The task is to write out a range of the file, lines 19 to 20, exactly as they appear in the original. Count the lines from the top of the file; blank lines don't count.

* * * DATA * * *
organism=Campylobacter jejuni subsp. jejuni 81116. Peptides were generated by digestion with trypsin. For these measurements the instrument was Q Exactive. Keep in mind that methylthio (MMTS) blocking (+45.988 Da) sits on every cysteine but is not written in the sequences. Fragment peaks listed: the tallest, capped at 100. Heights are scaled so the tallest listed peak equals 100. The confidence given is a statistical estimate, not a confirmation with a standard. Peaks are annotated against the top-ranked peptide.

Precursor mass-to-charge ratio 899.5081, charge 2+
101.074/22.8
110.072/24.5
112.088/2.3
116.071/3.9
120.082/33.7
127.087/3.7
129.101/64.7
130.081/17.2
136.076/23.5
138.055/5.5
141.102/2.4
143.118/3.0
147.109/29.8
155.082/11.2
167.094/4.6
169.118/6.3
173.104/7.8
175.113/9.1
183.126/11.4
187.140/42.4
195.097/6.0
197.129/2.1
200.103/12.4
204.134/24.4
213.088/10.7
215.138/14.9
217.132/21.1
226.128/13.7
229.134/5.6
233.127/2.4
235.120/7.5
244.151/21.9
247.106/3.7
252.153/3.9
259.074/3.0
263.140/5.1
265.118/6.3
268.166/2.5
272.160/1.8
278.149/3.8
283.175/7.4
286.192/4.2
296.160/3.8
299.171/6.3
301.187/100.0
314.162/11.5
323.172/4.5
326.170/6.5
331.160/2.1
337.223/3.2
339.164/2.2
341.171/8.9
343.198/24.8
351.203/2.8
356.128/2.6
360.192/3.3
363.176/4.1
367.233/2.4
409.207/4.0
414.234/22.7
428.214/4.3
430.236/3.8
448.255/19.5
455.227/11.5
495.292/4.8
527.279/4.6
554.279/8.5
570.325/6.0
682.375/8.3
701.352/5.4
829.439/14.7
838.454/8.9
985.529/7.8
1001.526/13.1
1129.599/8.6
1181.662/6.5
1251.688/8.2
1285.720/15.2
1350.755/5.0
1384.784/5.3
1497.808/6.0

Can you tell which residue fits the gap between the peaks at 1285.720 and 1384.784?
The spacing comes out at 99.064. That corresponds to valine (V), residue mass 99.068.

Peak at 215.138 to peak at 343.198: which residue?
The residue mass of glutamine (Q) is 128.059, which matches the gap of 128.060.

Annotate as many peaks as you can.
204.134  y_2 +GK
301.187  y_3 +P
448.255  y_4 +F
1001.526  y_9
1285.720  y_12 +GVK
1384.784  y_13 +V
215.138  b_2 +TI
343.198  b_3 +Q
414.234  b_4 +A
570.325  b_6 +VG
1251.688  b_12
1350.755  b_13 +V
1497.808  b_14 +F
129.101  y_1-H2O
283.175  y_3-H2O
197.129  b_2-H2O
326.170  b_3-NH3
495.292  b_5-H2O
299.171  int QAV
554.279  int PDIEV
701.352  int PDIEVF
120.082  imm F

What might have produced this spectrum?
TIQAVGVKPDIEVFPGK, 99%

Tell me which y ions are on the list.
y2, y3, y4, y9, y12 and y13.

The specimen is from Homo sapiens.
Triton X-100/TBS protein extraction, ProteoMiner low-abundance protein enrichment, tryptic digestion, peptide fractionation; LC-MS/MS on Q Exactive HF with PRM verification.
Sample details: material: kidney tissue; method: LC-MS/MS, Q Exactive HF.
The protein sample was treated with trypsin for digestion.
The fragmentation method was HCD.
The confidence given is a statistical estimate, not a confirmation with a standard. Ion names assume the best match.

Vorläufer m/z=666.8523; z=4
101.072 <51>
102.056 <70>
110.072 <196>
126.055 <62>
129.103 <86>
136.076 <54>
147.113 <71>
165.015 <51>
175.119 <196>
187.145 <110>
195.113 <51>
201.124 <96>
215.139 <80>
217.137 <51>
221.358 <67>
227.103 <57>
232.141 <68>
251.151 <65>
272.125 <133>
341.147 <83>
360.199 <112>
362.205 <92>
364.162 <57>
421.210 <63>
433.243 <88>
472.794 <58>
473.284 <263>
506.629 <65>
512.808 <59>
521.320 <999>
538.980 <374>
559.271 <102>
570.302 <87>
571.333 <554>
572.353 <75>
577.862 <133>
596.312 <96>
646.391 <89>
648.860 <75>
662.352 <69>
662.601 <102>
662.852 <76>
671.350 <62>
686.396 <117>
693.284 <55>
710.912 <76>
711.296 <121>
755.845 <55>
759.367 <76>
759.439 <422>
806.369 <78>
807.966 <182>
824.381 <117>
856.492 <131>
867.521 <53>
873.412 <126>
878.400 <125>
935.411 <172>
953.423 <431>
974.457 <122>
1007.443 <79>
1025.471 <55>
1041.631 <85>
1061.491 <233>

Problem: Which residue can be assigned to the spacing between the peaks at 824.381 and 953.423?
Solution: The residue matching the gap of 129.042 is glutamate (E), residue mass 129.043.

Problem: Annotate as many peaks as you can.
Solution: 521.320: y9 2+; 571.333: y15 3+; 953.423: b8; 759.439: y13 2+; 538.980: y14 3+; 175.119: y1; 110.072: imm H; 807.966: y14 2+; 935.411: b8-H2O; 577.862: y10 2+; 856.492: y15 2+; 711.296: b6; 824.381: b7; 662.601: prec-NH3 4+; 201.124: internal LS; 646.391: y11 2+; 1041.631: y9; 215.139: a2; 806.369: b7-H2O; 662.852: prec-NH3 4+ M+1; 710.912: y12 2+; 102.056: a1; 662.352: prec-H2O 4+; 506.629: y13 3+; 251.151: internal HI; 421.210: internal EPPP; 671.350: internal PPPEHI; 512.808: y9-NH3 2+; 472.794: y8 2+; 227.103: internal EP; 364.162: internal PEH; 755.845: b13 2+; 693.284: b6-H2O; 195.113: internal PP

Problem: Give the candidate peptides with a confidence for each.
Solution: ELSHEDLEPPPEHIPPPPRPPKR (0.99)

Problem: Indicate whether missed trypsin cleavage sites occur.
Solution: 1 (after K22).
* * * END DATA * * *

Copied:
173.104/7.8
175.113/9.1